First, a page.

Knowing Differently Situated Others: Teachers and Arrogant Perception


  • Maureen Ford Ontario Institute for Studies in Education University of Toronto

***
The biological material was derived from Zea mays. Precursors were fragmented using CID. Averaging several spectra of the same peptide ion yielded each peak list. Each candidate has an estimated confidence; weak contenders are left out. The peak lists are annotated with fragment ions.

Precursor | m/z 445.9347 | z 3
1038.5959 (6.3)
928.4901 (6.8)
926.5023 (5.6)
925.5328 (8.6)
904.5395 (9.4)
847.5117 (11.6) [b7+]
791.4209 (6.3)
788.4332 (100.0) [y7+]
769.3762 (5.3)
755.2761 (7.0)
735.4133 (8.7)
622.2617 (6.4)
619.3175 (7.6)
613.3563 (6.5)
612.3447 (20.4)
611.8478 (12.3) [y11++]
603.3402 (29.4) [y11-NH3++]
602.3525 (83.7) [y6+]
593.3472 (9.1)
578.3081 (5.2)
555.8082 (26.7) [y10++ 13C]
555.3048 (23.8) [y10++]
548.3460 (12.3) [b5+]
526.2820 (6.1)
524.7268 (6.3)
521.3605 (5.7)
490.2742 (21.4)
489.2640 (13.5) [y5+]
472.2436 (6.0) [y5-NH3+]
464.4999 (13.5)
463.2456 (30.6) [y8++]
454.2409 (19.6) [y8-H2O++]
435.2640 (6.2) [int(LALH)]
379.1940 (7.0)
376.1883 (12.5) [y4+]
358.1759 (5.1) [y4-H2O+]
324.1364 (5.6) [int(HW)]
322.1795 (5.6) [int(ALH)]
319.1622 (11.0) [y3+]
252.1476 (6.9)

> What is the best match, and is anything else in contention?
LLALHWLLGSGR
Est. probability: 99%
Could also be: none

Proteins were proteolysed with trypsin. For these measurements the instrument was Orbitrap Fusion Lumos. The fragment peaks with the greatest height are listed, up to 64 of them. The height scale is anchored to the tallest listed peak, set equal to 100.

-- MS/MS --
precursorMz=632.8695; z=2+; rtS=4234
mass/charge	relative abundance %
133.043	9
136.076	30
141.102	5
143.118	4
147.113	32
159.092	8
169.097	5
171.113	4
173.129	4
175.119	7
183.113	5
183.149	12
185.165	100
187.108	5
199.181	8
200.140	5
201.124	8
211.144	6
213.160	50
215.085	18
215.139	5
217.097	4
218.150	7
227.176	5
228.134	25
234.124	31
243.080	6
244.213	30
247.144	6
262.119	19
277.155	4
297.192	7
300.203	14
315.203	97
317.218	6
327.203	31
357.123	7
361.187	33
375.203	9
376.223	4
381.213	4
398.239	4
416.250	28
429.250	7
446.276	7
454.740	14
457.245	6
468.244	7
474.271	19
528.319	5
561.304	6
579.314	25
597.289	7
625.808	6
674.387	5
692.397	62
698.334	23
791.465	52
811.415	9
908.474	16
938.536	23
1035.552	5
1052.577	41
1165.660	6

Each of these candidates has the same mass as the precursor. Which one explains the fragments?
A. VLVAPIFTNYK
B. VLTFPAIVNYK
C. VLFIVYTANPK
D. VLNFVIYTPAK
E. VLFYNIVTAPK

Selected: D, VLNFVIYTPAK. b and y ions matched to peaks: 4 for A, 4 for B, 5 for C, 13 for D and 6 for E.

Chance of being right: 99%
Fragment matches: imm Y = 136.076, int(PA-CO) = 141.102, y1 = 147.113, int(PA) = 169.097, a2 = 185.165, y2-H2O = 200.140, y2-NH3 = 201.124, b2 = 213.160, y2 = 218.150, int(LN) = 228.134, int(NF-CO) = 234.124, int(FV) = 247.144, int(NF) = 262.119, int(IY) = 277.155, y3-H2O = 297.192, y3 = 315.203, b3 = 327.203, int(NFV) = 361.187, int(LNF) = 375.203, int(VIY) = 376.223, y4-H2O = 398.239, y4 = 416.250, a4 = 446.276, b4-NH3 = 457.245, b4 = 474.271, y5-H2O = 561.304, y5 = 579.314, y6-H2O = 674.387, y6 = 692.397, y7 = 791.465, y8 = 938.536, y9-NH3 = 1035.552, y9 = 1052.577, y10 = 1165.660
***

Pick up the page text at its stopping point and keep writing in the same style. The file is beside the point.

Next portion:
In the context of teacher education, where practicality is the chief area of concern for teacher candidates, philosophical analyses of oppression must be perceived to contribute to the pressing concerns of teaching workloads and classroom management as well as justice. This paper proposes to make a link between teaching work and considerations of diversity that emerge as teachers "consider the standpoint of the other" (see Young, 1997, p. 22). Arguing with Iris Marion Young that it is neither possible nor ethically satisfactory to "take the other's point of view" per se, the paper provides an account of what is involved in considering the standpoint of differently situated others. The argument here, however, is epistemological rather than ethical. Specifically? - the paper addresses questions that arise as teachers occupy subject positions of relative privilege either within the society at large or as a function of the normalizing processes of schools. Young's analysis of asymmetric reciprocity is juxtaposed with Maria Lugones' analysis of arrogant and loving perception, "worlds" and "world traveling" (1990). The analysis offers teachers a means of rereading their participation in school purposes and their reception of student performances as resistance. The paper proceeds in four sections: the first reports briefly on Young's advocacy of asymmetrical reciprocity, and emphasizes a fragile understanding open to wonder and surprise rather than recognition. The second presents a reading of Lugones' and Frye's conceptions of arrogant perception and world-traveling that pays particularly close attention to Lugones' account of what it means to be at ease in a world. The third section of the paper moves to the level of institutional analysis. The object of study is that body of schooling practices that might be read as positioning teachers in subject positions of institutional arrogant perception. The fourth section addresses three practical ways in which teachers might address notions of arrogant and loving perception: deconstructing their institutional and social locations, using their own world-traveling to proliferate non-dominant curricular and classroom practices, and reorienting themselves with respect to students' resistance.